WHAT IS LUTEOLIN?
Luteolin is one of the many flavones that can be found in plant based foods and is part of the phytonutrient family (a group of chemical compounds that occur naturally in plants and have multiple health benefits but are not considered essential to human health). In this article I will be discussing luteolin in greater detail.
WHEN WAS LUTEOLIN DISCOVERED?
Luteolin was discovered in 1938 by the Hungarian biochemist Albert Szent-Györgyi as part of the flavonoid family. He initially referred to the flavonoids as vitamin P but it was later discovered that they are not essential to human health and therefore not technically vitamins.
HOW DOES YOUR BODY USE LUTEOLIN?
Luteolin has many health benefits in the body. It is a powerful antioxidant (a substance which can protect your body’s cells from damaging free radicals) which boosts the immune system, prevents cancer and more. The list below outlines the main health benefits of luteolin:
– Acting as an antioxidant and protecting your body from dangerous free radicals (harmful by-products of oxygen related reactions).
– Acting as an antihistamine (a substance which counteracts the effects of histamine and reduces allergic symptoms such as itching and sneezing).
– Acting as an anti-inflammatory (a substance which reduces inflammation within the body).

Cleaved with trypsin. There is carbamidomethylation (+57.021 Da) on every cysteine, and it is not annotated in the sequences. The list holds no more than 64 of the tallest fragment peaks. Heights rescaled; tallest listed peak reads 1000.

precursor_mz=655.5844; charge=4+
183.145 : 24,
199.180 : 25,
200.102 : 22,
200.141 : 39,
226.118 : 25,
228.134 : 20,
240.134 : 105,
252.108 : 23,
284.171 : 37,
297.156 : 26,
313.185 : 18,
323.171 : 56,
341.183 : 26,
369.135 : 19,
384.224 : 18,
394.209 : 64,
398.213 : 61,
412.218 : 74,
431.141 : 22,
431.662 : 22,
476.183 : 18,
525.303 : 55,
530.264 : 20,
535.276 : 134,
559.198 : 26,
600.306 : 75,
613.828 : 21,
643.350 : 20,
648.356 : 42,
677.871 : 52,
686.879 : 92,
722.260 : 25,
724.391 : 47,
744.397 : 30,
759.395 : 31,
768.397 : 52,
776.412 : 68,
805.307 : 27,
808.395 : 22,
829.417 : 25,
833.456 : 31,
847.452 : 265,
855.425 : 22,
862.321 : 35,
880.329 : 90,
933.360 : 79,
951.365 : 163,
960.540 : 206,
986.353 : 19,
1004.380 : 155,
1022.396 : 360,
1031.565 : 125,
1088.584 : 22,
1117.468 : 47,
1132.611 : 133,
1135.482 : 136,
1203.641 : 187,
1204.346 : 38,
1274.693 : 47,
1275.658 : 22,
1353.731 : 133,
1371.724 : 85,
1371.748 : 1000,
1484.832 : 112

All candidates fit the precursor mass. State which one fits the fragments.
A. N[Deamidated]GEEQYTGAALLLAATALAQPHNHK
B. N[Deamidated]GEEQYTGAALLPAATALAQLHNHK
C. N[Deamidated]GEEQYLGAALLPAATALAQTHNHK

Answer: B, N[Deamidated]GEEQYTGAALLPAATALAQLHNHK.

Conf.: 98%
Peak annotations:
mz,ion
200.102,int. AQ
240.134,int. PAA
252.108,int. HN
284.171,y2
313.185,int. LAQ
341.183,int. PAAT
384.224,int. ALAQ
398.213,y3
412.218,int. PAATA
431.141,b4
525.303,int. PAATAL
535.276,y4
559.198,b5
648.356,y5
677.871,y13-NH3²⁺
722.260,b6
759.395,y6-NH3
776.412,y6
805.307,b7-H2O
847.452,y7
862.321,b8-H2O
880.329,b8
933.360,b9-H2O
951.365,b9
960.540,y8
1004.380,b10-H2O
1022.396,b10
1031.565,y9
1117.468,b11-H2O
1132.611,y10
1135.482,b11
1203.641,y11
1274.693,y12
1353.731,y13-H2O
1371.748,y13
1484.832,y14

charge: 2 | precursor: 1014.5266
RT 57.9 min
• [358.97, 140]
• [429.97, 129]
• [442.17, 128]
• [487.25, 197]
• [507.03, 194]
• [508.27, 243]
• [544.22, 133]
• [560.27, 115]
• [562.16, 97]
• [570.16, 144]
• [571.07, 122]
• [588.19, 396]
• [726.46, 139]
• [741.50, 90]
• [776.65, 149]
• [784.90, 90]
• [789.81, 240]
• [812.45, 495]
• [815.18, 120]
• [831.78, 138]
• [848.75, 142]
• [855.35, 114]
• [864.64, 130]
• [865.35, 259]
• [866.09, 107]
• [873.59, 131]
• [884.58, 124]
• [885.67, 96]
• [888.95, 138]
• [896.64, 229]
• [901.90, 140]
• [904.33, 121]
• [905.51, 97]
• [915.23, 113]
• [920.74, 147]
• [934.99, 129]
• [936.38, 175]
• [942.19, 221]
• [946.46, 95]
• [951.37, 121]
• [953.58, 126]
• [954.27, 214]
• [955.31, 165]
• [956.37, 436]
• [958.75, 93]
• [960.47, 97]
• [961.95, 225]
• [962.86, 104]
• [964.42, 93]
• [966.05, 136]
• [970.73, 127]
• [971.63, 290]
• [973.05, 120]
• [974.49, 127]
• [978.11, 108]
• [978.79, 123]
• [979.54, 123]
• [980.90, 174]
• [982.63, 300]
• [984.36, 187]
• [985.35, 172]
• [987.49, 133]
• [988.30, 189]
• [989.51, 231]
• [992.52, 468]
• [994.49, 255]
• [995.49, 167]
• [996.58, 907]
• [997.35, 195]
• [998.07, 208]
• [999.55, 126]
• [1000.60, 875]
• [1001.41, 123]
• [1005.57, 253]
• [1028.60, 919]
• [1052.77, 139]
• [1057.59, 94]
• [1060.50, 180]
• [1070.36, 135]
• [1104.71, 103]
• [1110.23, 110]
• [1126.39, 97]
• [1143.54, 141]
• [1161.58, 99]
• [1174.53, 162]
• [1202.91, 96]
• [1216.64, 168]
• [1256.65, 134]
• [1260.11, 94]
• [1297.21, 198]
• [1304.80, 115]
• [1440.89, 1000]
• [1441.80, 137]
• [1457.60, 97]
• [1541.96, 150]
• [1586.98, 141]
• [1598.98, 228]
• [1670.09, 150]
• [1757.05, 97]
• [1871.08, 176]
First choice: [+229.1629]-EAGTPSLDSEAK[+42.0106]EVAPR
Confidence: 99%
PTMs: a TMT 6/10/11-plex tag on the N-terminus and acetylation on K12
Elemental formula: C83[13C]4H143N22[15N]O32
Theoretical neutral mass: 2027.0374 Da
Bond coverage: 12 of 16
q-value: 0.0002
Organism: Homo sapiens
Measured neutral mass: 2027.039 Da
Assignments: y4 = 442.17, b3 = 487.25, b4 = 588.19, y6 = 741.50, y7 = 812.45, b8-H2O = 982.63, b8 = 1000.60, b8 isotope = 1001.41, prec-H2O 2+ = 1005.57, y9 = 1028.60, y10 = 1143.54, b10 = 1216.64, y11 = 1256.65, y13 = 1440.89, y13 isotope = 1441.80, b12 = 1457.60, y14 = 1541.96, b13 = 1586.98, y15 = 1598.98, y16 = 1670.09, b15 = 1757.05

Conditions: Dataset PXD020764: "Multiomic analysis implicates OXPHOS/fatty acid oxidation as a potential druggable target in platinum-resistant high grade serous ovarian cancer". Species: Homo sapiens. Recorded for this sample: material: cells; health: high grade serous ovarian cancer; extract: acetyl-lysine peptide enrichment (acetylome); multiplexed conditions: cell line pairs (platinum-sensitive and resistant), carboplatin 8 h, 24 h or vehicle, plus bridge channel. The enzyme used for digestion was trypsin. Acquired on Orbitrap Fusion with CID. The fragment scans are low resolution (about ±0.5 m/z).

– Boosting the immune system.
– Preventing cancer.
– Smoothing muscle contractions.
– Strengthening the capillaries (the smallest blood vessels in the human body).
– Supporting the metabolism of carbohydrates.
– Treating a variety of respiratory disorders (including asthma and bronchitis).
– Treating diabetes (by reducing blood glucose levels and increasing insulin production).
– Treating a variety of vision disorders.
HOW MUCH LUTEOLIN DO YOU NEED?
Luteolin is not considered essential for human health so no recommended daily allowance (RDA) has been established.
WHICH FOODS CONTAIN LUTEOLIN?
Luteolin can be found in a wide variety of herbs, fruits and vegetables. The table below outlines 10 of the best food sources:
|FOOD||MILLIGRAMS (MG) OF LUTEOLIN PER 100 GRAMS (G)
|Queen Anne’s Lace Leaves||34.1|
WHAT ARE THE SYMPTOMS OF GETTING TOO MUCH LUTEOLIN?
Luteolin consumption generally has no adverse side effects. However, in rare instances consuming high levels of this phytonutrient can lead to the following negative symptoms:
– Gastric hypersecretion (excessive formation of gastric juices).
WHAT ARE THE SYMPTOMS OF NOT GETTING ENOUGH LUTEOLIN?
Luteolin is not classed as an essential nutrient so there are no reported deficiency symptoms.
As you can see, luteolin is highly beneficial to your health. Not only does it act as an antioxidant, an antihistamine and an anti-inflammatory but it also fights a number of diseases and supports many vital functions within your body. Furthermore, it can be found in a wide variety of food so with a few quick additions you can easily make this important phytonutrient part of your diet.